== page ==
Renewable generation costs have declined in many parts of the world due to sustained technology progress, improved financing conditions and expansion of deployment to newer markets with better resources. Announced prices for long-term generation contracts at reduced levels are emerging in areas as diverse as Brazil, India, the Middle East, South Africa and the United States. As such, some countries and regions now have the potential to leapfrog to a development paradigm mainly based on increasingly affordable renewable power. This is especially true in Sub-Saharan Africa.

“Affordable renewables are set to dominate the emerging power systems of the world,” Dr. Birol said. “With excellent hydro, solar and wind resources, improving cost-effectiveness and policy momentum, renewables can play a critical role in supporting economic growth and energy access in sub-Saharan Africa, meeting almost two-thirds of the region’s new demand needs over the next five years.”

Still, the MTRMR highlights risks. Financing remains key to achieving sustained investment. Regulatory barriers, grid constraints, and macroeconomic conditions pose challenges in many emerging economies. In industrialised countries, the rapid deployment of renewables requires scaling down fossil-fired power plants, putting incumbent utilities under pressure. Wavering policy commitments to decarbonisation and diversification in response to such effects can undermine investor confidence and retroactive changes can destroy it. Consequently, global growth in the report’s main case forecast is not as fast as it could be – and annual installations level off, falling short of what’s needed to put renewables on track to meet longer-term climate change objectives.

The report includes an accelerated case that assesses the impacts of enhanced policy frameworks in key countries, finding that this could boost global cumulative renewable power growth by 25% above the main case, with rising annual installations. An improving picture for renewables can have positive ramifications for global climate change negotiations. At the same time, a clear, supportive outcome from the COP21 climate negotiations in Paris in December could create a virtuous cycle for renewable deployment by increasing long-term policy vision and predictability.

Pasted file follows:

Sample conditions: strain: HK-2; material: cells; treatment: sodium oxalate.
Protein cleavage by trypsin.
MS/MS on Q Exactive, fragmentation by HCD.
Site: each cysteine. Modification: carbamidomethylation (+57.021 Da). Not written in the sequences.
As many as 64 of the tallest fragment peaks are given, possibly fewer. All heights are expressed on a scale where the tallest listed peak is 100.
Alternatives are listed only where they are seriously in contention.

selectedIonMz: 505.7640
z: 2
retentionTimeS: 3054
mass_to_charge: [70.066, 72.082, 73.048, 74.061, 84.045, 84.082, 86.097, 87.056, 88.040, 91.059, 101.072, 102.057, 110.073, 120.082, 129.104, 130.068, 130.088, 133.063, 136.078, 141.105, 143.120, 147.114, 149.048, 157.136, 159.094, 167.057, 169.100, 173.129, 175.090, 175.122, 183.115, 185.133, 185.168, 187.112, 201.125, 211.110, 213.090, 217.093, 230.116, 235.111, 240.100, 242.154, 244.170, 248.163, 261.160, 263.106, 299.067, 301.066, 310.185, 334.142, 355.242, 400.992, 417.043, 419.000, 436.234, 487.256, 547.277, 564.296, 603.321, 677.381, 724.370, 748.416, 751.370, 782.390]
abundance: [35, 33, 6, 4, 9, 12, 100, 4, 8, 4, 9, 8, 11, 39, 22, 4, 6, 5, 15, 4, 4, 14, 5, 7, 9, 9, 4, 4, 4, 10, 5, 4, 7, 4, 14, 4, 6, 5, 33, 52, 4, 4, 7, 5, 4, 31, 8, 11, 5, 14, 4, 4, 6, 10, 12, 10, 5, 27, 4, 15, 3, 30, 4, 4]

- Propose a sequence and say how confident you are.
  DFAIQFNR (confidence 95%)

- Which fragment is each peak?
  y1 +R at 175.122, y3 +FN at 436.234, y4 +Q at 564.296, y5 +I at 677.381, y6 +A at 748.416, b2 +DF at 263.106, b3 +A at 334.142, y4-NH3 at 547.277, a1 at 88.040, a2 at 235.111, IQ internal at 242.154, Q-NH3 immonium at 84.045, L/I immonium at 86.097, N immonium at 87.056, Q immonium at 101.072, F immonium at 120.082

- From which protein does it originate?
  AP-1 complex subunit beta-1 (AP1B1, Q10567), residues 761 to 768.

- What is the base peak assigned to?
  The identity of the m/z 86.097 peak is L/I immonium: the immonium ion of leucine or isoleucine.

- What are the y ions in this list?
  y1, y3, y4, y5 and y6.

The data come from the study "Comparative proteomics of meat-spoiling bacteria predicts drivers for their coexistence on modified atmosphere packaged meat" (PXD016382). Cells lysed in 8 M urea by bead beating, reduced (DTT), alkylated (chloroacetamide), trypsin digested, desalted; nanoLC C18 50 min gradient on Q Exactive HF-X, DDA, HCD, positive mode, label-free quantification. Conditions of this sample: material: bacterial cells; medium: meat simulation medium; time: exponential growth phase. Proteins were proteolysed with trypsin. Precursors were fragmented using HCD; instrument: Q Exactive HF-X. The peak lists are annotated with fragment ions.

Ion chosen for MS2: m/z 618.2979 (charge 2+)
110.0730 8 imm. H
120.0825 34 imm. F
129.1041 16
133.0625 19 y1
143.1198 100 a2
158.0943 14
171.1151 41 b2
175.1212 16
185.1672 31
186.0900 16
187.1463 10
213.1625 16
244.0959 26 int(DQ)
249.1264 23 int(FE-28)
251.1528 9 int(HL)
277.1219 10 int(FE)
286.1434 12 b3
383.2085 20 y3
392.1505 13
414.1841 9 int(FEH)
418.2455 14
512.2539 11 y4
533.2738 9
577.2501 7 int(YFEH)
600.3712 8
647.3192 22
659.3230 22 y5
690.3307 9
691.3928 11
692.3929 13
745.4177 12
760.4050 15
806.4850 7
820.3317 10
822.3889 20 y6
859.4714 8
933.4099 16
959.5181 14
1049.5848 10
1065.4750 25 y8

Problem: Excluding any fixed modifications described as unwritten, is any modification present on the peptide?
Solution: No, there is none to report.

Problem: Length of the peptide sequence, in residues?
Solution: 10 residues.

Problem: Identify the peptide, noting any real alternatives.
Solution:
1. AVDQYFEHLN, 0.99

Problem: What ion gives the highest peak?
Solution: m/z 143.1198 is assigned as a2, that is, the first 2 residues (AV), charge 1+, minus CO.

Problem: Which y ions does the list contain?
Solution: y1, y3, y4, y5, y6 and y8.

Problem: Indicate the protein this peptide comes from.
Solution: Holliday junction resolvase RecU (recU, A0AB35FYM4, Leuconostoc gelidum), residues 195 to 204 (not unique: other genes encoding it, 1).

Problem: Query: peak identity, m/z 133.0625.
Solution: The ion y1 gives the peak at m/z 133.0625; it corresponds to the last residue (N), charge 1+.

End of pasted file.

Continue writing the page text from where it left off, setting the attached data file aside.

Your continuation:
But the accelerated case requires more coherent and committed policy action. “To be sure, system and grid integration will be crucial for enabling high levels of wind and solar PV. The IEA remains at the forefront of addressing these issues, including possible impacts on electricity security,” concluded Dr. Birol. “But while variability of renewables is a challenge that energy systems can learn to adapt to, variability of policies poses a far greater risk.”

The Medium-Term Renewable Energy Market Report 2015 is part of a series of annual reports the IEA devotes to each of the main primary energy sources: oil, gas, coal, renewable energy and – as of 2013 – energy efficiency. The report is for sale by the IEA bookshop. Accredited journalists who would like more information or who wish to receive a complimentary copy should contact ieapressoffice@iea.org.

To download the executive summary of the Medium-Term Renewable Energy Market Report 2015, please click here. Also available in Chinese here.

To view IEA Executive Director Fatih Birol’s presentation at the launch of the Medium-Term Renewable Energy Market Report 2015, please click here.


Source: www.iea.org